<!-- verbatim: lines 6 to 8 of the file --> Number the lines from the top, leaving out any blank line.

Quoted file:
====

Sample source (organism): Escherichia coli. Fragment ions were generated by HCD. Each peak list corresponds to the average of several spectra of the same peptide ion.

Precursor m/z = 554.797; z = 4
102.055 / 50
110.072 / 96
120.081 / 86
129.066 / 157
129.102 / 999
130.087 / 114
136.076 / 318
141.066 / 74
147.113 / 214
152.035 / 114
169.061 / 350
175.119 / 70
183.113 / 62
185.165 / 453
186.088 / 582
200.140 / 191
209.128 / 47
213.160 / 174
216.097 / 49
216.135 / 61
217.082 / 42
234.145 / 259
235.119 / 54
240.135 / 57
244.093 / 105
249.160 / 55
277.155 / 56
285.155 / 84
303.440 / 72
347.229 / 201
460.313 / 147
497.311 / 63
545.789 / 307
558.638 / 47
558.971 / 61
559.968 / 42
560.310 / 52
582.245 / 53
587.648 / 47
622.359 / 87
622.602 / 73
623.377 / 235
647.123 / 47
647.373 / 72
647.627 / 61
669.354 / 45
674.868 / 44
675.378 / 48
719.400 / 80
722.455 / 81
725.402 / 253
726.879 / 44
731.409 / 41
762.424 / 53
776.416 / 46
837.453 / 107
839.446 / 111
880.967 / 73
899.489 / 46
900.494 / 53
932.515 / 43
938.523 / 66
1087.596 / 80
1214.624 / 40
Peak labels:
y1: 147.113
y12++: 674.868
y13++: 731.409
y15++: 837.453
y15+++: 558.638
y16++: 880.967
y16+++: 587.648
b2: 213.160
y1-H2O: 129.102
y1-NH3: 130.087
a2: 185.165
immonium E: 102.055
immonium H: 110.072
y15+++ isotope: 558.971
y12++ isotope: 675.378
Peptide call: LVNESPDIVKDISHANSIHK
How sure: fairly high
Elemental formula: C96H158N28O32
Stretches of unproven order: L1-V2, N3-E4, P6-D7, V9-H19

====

129.066 / 157
129.102 / 999
130.087 / 114